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Now this book is quite amazing. I had heard about it some weeks ago, so I made a special point of attempting to find it when I went shopping in the US.

The Long Tail - Why the future of business is selling less of moreAnderson’s central thesis is this: with the introduction of the internet and new ways of working we now live in a time of abundance and practically infinite choice. And as a result, the rules completely change. No longer are we constrained to think in terms of “hits” or “blockbusters” or “top selling brands”. We can now buy anything we like, and it’s available for us to do so in just a few seconds of clicking or calling someone. And, what’s more, it’s happening all around us today.

What fascinates me most is how it seems to overturn one of the most powerful “laws” of doing business. A long-standing rule of business is the Pareto Principle, commonly known as the 80:20 Rule. Put simply, it means that, to make money, companies should only concentrate on their highest selling products or services. The slow movers and niche items are too expensive to store, and so they should be ruthlessly excised. The result, if you haven’t already seen it around you, is uniformity, blandness, lowest-common denominators and a staggering lack of choice.

These days are coming to an end.

The Long Tail hypothesis says that the action in the future will be in the lower selling categories. People are increasingly seeking out those things that they want to buy – the niche music tracks or clothes, the arty Spanish films, the British comics from the 1980’s. Whatever you are in to, you can find it quickly and buy it for a cheap price, thanks to Ebay, Google, Amazon and a host of smaller sites and blogs. The Long Tail idea says that hits will decline in importance as interest in niches grows and grows and grows.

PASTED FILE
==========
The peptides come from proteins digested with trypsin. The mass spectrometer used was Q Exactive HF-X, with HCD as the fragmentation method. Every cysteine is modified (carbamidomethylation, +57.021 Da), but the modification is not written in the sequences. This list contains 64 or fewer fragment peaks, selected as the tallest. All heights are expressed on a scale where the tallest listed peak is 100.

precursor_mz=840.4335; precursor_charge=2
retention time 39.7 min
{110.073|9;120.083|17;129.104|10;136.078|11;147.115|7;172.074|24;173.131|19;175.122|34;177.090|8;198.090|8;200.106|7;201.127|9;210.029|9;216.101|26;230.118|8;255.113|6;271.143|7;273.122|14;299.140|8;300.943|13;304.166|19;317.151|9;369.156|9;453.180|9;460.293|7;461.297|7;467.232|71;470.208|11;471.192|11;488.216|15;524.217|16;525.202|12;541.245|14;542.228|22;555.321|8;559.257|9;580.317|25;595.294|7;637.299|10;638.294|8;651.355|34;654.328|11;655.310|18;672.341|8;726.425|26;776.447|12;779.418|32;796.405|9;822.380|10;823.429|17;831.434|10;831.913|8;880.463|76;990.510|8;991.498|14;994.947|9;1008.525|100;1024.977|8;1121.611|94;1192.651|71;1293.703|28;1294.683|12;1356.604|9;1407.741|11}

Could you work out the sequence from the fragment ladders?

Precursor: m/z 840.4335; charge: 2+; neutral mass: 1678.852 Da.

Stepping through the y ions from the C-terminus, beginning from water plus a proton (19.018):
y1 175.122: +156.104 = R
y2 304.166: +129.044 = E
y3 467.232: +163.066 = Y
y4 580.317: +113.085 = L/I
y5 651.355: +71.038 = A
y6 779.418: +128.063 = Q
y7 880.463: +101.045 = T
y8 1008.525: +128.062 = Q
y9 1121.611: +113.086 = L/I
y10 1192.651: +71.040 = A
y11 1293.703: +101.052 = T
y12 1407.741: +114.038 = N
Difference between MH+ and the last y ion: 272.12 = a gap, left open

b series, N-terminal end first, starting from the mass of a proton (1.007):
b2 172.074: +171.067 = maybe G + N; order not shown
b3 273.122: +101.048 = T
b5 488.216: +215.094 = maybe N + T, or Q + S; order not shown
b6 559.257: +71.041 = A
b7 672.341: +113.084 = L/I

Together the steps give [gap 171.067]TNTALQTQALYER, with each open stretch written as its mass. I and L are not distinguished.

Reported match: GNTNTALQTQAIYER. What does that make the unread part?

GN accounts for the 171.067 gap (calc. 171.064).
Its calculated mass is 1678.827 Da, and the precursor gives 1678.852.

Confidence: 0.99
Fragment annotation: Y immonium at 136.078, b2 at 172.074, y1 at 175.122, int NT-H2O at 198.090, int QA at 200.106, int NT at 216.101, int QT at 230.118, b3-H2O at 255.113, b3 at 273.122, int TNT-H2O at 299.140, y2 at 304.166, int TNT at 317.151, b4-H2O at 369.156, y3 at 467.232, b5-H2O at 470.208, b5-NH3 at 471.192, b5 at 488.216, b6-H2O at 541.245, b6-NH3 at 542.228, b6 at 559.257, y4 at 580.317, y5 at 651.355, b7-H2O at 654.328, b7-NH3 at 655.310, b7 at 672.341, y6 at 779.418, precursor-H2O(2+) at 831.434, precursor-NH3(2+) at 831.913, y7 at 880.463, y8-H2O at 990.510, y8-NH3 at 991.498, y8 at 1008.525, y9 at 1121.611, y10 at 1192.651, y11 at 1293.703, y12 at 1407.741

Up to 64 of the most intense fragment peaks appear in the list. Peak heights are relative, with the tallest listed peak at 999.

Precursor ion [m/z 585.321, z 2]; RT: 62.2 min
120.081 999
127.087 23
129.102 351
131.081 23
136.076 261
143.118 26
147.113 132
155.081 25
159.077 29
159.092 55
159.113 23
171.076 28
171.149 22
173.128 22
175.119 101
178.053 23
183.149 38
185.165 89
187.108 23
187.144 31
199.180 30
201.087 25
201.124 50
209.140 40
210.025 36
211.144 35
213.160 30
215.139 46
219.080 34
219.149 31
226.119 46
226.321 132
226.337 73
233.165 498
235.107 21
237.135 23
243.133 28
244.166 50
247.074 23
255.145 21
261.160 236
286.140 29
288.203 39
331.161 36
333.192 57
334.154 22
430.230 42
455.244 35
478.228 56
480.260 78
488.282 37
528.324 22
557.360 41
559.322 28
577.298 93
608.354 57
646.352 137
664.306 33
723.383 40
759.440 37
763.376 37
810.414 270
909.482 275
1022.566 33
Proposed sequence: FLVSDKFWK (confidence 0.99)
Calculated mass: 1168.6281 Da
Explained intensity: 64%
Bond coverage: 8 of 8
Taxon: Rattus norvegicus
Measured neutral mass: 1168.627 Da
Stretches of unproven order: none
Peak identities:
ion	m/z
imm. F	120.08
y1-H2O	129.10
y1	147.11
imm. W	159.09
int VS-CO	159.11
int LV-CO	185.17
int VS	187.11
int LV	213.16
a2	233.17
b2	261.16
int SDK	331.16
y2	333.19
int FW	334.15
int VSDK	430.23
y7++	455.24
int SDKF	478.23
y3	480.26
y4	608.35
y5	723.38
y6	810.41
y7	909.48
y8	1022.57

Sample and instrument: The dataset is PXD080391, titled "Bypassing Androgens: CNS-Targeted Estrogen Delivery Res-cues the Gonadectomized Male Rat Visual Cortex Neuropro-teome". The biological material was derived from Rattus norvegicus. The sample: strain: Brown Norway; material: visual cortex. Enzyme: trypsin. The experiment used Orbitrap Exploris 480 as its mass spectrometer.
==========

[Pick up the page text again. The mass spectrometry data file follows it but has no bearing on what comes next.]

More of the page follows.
So much choice…This is nothing short of a crisis for traditional big media organisations, whose job it has been for a century to sell a consistent message to as many people as possible. Now, with the explosion of new channels of communication, people are turning off their radios and TV sets, reading blogs instead of newspapers, downloading indie music instead of going to the record store, ordering customised T-shirts, footwear and jewelery over the web instead of accepting the limited offerings in the local shop. The message, loud and clear, is “Blandness and Hobson’s choices? No thanks”.

Mega celebrities, big-name TV shows, best-selling newspapers, hit pop bands, blockbuster movies: all are beginning to show significant drops in their market-worth and the trend is getting more pronounced with each year. The world of mass communications is splintering into a million pieces, and no-body seems to be able to put this Humpty Dumpty together again.

Does this mean that the age of the hit is well and truly over? Of course not. Just look at the recent global racism furore on Celebrity Big Brother for instance. However hits will possibly be more random in the future – arising from anywhere, and disappearing back into obscurity once their time in the spotlight has passed. It’s likely that hits will be much harder to achieve, and more limited in their impact. Marketing’s problem will be in getting their message out to a truly fractionalised audience, with no-one consumer quite using the same channels of communication.

Over the past week I was away in Chicago. I had a fairly quiet time there, so during that period I was able to catch up on some reading.